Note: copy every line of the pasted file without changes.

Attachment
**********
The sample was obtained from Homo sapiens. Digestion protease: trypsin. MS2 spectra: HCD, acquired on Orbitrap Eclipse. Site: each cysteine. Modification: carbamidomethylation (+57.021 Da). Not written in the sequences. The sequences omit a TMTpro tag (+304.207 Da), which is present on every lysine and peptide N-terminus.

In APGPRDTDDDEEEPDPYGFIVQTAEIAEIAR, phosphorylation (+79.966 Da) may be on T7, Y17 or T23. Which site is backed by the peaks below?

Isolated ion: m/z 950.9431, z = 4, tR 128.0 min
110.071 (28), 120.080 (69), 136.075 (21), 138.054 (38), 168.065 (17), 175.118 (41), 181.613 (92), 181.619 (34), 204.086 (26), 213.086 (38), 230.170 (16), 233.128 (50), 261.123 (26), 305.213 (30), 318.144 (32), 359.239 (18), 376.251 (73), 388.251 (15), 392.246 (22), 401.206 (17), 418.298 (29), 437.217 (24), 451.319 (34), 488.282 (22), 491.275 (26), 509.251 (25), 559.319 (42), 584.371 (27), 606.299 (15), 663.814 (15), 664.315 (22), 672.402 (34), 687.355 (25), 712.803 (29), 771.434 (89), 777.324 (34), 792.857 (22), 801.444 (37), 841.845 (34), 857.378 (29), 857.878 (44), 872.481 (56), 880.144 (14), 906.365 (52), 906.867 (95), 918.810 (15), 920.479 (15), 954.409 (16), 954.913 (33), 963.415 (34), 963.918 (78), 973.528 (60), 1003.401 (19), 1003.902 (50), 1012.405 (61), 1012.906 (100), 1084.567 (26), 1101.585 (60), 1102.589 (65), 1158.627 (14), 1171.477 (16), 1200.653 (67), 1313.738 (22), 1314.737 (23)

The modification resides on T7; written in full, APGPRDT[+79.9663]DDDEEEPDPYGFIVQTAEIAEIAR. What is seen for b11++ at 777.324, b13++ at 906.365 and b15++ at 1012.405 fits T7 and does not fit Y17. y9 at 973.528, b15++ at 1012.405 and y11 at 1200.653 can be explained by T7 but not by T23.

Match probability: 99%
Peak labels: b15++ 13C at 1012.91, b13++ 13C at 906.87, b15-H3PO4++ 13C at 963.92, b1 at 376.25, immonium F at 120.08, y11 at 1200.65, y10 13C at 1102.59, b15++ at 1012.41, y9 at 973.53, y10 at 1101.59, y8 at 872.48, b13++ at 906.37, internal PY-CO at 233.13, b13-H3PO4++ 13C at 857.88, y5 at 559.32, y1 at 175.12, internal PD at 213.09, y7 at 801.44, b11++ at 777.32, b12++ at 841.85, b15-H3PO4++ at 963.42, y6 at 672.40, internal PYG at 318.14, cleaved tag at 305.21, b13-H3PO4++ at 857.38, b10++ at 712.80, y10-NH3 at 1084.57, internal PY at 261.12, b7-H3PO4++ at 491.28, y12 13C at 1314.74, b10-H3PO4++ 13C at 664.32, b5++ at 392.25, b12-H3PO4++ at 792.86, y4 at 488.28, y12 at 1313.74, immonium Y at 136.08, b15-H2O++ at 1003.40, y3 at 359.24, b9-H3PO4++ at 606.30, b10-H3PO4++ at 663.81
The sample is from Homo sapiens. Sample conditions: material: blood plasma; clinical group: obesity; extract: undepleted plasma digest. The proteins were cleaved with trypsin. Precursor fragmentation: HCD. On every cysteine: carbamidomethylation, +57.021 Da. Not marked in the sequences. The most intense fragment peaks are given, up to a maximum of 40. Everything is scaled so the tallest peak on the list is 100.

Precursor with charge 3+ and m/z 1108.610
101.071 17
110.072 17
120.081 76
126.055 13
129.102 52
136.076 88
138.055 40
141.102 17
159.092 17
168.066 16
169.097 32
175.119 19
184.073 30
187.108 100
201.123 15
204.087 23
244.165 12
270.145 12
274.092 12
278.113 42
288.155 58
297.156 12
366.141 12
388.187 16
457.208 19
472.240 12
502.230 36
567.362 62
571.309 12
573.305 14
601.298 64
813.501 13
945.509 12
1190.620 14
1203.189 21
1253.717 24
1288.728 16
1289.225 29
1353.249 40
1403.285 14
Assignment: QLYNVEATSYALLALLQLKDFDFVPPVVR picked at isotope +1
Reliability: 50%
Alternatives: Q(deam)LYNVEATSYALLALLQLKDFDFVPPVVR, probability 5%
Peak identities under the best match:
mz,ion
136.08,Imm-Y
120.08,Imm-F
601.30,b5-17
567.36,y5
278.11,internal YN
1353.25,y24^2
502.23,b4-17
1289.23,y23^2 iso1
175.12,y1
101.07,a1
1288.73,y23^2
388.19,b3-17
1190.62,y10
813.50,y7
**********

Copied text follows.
The sample was obtained from Homo sapiens. Digestion protease: trypsin. MS2 spectra: HCD, acquired on Orbitrap Eclipse. Site: each cysteine. Modification: carbamidomethylation (+57.021 Da). Not written in the sequences. The sequences omit a TMTpro tag (+304.207 Da), which is present on every lysine and peptide N-terminus.

In APGPRDTDDDEEEPDPYGFIVQTAEIAEIAR, phosphorylation (+79.966 Da) may be on T7, Y17 or T23. Which site is backed by the peaks below?

Isolated ion: m/z 950.9431, z = 4, tR 128.0 min
110.071 (28), 120.080 (69), 136.075 (21), 138.054 (38), 168.065 (17), 175.118 (41), 181.613 (92), 181.619 (34), 204.086 (26), 213.086 (38), 230.170 (16), 233.128 (50), 261.123 (26), 305.213 (30), 318.144 (32), 359.239 (18), 376.251 (73), 388.251 (15), 392.246 (22), 401.206 (17), 418.298 (29), 437.217 (24), 451.319 (34), 488.282 (22), 491.275 (26), 509.251 (25), 559.319 (42), 584.371 (27), 606.299 (15), 663.814 (15), 664.315 (22), 672.402 (34), 687.355 (25), 712.803 (29), 771.434 (89), 777.324 (34), 792.857 (22), 801.444 (37), 841.845 (34), 857.378 (29), 857.878 (44), 872.481 (56), 880.144 (14), 906.365 (52), 906.867 (95), 918.810 (15), 920.479 (15), 954.409 (16), 954.913 (33), 963.415 (34), 963.918 (78), 973.528 (60), 1003.401 (19), 1003.902 (50), 1012.405 (61), 1012.906 (100), 1084.567 (26), 1101.585 (60), 1102.589 (65), 1158.627 (14), 1171.477 (16), 1200.653 (67), 1313.738 (22), 1314.737 (23)

The modification resides on T7; written in full, APGPRDT[+79.9663]DDDEEEPDPYGFIVQTAEIAEIAR. What is seen for b11++ at 777.324, b13++ at 906.365 and b15++ at 1012.405 fits T7 and does not fit Y17. y9 at 973.528, b15++ at 1012.405 and y11 at 1200.653 can be explained by T7 but not by T23.

Match probability: 99%
Peak labels: b15++ 13C at 1012.91, b13++ 13C at 906.87, b15-H3PO4++ 13C at 963.92, b1 at 376.25, immonium F at 120.08, y11 at 1200.65, y10 13C at 1102.59, b15++ at 1012.41, y9 at 973.53, y10 at 1101.59, y8 at 872.48, b13++ at 906.37, internal PY-CO at 233.13, b13-H3PO4++ 13C at 857.88, y5 at 559.32, y1 at 175.12, internal PD at 213.09, y7 at 801.44, b11++ at 777.32, b12++ at 841.85, b15-H3PO4++ at 963.42, y6 at 672.40, internal PYG at 318.14, cleaved tag at 305.21, b13-H3PO4++ at 857.38, b10++ at 712.80, y10-NH3 at 1084.57, internal PY at 261.12, b7-H3PO4++ at 491.28, y12 13C at 1314.74, b10-H3PO4++ 13C at 664.32, b5++ at 392.25, b12-H3PO4++ at 792.86, y4 at 488.28, y12 at 1313.74, immonium Y at 136.08, b15-H2O++ at 1003.40, y3 at 359.24, b9-H3PO4++ at 606.30, b10-H3PO4++ at 663.81
The sample is from Homo sapiens. Sample conditions: material: blood plasma; clinical group: obesity; extract: undepleted plasma digest. The proteins were cleaved with trypsin. Precursor fragmentation: HCD. On every cysteine: carbamidomethylation, +57.021 Da. Not marked in the sequences. The most intense fragment peaks are given, up to a maximum of 40. Everything is scaled so the tallest peak on the list is 100.

Precursor with charge 3+ and m/z 1108.610
101.071 17
110.072 17
120.081 76
126.055 13
129.102 52
136.076 88
138.055 40
141.102 17
159.092 17
168.066 16
169.097 32
175.119 19
184.073 30
187.108 100
201.123 15
204.087 23
244.165 12
270.145 12
274.092 12
278.113 42
288.155 58
297.156 12
366.141 12
388.187 16
457.208 19
472.240 12
502.230 36
567.362 62
571.309 12
573.305 14
601.298 64
813.501 13
945.509 12
1190.620 14
1203.189 21
1253.717 24
1288.728 16
1289.225 29
1353.249 40
1403.285 14
Assignment: QLYNVEATSYALLALLQLKDFDFVPPVVR picked at isotope +1
Reliability: 50%
Alternatives: Q(deam)LYNVEATSYALLALLQLKDFDFVPPVVR, probability 5%
Peak identities under the best match:
mz,ion
136.08,Imm-Y
120.08,Imm-F
601.30,b5-17
567.36,y5
278.11,internal YN
1353.25,y24^2
502.23,b4-17
1289.23,y23^2 iso1
175.12,y1
101.07,a1
1288.73,y23^2
388.19,b3-17
1190.62,y10
813.50,y7